Movie Review - p.s.
Today was Fathers' Day. My little girl woke up at 6am, excited at being able to put up her paper chains (complete with hand-drawn smiley faces saying "Have a Happy Day, Dad!) and lay out her macaroni-studded 'Super Dad' painting, a gold foil handmade card, a wrapped CD and a mud-cake from Michel's bakery.
She then urged me, at 6:15am, to immediately start work on Love Chunks' special Fathers' Day breakfast. He was subsequently treated to a breakfast of pancakes and warm strawberries, accompanied by his very favourite non-alcoholic beverage Farmers Union Iced Coffee at 6:30am, which I'm sure was exactly the time he wanted to get up on a Sunday having stayed up watching a horror movie until 2am. I cleaned up the mess, did the dishes, hung out a load of washing before he fulfilled LC's need to head over to Ray's Tent City for some new walking shoes. Bless his spunky little heart - this wee trip of course turned into a longer sojourn as he gazed longingly at the non-gas lights, three-burners, Colman coffee pots, fishing rods and explorer socks. By lunchtime, I was feeling rather tired and a bit grumpy; but I'm always excellent at hiding it. At least I thought I was until Dean said, "You know Carly and I can go to the zoo on our own. Why don't I drop you off at Rundle Street and you go see a movie instead?"
So I did. P.S. stars Laura Linney as a 39 year old university art teacher, Louise, who is shocked to discover one of the young men applying for her art course is the spitting image of her 17 year old boyfriend, who died many years earlier. F. Scott Feinstadt (played by Topher Grace) is quite happy to be instantly drawn into having sex with his potential teacher straight after their first interview.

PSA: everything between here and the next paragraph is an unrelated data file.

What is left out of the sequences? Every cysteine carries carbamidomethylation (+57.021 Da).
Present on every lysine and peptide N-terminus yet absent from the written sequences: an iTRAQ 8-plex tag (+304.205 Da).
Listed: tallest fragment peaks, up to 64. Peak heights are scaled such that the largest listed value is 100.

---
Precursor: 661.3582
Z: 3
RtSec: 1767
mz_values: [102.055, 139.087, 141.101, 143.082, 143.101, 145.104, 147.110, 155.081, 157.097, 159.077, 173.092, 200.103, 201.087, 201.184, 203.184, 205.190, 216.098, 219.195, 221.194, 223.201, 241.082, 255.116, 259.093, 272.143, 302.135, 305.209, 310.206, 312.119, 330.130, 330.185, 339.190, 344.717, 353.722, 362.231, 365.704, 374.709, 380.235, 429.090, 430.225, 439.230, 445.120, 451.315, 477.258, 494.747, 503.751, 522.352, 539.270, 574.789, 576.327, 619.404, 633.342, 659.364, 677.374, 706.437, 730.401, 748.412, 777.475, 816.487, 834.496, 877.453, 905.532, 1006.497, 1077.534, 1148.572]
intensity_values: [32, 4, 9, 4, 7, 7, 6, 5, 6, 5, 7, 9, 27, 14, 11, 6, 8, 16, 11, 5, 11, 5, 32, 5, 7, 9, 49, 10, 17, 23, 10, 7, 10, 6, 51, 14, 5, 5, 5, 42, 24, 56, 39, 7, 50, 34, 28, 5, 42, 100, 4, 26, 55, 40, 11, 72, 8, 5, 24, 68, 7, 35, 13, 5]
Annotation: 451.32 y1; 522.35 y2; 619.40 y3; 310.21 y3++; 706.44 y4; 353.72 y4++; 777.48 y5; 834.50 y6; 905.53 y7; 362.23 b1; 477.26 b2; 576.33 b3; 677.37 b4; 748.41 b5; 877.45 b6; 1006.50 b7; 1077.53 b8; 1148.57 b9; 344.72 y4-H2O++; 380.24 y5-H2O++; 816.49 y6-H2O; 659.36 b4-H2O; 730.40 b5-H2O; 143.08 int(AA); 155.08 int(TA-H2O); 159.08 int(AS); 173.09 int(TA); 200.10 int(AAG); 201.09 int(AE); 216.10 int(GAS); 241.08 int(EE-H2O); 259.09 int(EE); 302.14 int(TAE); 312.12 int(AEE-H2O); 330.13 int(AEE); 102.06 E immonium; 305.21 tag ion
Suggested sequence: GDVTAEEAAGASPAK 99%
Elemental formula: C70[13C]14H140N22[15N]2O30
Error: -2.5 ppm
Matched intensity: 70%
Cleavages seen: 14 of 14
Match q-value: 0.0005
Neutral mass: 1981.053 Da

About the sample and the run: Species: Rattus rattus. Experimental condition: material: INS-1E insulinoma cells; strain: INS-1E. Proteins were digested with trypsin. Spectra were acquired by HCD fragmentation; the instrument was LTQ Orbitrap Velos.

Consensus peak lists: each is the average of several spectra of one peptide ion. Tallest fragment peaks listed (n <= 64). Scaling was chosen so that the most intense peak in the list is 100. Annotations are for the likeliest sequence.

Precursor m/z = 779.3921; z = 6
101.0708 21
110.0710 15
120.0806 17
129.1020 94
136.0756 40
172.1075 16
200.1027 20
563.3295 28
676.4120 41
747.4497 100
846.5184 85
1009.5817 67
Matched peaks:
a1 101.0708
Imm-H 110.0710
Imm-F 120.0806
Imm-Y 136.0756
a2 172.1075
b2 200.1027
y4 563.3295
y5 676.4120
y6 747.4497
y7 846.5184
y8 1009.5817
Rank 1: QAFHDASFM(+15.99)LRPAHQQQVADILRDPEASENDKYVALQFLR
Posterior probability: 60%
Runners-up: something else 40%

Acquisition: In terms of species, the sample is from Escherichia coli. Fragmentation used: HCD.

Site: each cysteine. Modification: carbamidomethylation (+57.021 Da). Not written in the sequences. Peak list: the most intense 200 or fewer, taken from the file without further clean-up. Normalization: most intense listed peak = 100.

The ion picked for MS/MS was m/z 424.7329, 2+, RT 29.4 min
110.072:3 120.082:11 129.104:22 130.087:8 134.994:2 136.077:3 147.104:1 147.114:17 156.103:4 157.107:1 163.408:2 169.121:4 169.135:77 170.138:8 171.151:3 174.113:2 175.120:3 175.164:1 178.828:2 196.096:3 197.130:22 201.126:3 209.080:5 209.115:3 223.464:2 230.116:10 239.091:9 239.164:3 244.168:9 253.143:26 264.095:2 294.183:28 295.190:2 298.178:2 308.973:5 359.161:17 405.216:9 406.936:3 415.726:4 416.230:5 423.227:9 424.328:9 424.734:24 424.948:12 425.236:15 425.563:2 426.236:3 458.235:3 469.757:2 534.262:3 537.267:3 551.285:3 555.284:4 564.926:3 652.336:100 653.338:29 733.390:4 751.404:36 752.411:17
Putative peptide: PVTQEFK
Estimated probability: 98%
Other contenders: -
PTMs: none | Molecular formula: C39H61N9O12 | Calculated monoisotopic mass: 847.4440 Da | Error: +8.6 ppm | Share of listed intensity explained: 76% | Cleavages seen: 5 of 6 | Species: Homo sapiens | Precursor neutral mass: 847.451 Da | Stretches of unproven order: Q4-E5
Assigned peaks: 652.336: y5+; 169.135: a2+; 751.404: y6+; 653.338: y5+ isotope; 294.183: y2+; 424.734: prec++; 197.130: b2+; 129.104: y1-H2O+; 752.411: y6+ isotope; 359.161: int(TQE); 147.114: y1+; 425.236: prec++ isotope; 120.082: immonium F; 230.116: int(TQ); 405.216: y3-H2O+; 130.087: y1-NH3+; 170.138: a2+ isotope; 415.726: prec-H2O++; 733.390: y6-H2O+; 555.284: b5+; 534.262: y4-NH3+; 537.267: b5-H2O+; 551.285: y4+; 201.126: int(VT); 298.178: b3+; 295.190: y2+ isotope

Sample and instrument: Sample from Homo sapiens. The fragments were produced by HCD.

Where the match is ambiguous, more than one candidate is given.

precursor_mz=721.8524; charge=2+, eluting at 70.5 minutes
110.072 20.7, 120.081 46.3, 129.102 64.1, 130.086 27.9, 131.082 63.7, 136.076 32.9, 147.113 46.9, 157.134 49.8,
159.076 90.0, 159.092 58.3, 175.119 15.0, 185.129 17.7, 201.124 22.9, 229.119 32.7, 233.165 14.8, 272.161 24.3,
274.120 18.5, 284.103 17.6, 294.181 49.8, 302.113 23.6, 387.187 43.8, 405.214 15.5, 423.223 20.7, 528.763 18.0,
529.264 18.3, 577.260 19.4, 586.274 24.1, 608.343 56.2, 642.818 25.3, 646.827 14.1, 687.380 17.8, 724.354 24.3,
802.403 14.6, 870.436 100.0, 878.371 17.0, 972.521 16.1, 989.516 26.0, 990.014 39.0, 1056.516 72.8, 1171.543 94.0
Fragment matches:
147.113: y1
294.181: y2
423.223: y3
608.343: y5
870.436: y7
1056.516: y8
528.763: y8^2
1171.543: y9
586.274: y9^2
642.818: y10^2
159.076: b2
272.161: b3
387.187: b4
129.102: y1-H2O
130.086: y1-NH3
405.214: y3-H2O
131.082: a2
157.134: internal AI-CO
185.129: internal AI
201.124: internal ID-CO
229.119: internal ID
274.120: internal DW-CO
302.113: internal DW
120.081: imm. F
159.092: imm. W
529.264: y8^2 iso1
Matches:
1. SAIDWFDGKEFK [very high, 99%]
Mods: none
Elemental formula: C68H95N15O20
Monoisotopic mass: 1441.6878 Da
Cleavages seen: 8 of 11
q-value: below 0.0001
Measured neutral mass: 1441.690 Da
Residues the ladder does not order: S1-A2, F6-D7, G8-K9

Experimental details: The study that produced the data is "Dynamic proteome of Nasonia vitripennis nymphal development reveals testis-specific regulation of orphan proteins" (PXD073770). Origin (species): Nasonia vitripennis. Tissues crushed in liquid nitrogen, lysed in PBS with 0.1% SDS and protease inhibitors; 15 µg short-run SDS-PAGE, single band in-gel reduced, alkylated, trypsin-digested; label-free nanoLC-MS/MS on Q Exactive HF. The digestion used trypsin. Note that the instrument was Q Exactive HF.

He is immediately smitten, even though he's not quite sure what she's always on about; ie "Let's play a game. You're forty and a failed artist. You work at your uncle's used card yard." She tells him - eventually - that his art work is the same as her long-dead young boyfriend's, but in reality F. Scott is more rooted in the real world than she is. He eyes her ex's abstract work called "Mother and Child" and labels it for what it is - crap. When she tells him that her heart was broken by this boyfriend, he tells her: "So was everyone's in highschool."
Throw in Marcia Gay Harden (with post-twin-bearing hooters that make Samantha Perkins' two beauties look like mossie bites) as her bitchy old high school friend trying to score with F. Scott just as she did with Louise's old boyfriend; and Gabriel Byrne playing Louise's ex-husband trying to atone for his infidelity, and poor old lonely Louise doesn't know if she's Arthur or Martha.
Despite the story losing a bit of steam and addictiveness in the second half, Laura Linney is just too good for that weakness to mean much. She plays the vulnerable, delicate and confused thirty-something to perfection: the expressions on her face a worth several pages of unnecessary dialogue.
And Topher Grace - boy oh boy has he filled out and matured since playing the skinny-but-funny Eric Foreman on That 70s Show. Humina humina humina - and that's NOT something you'll hear too often from Margaret or David on The Movie Show! He plays the eager student very well, and is less complicated and more genuine that Louise considers him to be. I found myself sitting there, inhaling my KitKat one stick at a time, urging her: Go for it - shag him - love him - do him - he's WORTH it.
So there you go. It's definitely a chick-flick unless your male half can find some form of masculine identification with Gabriel Byrne as an ageing, recovering sex-addict and if he can endure the occasional 'pppphwoarr' when Topher's on the screen.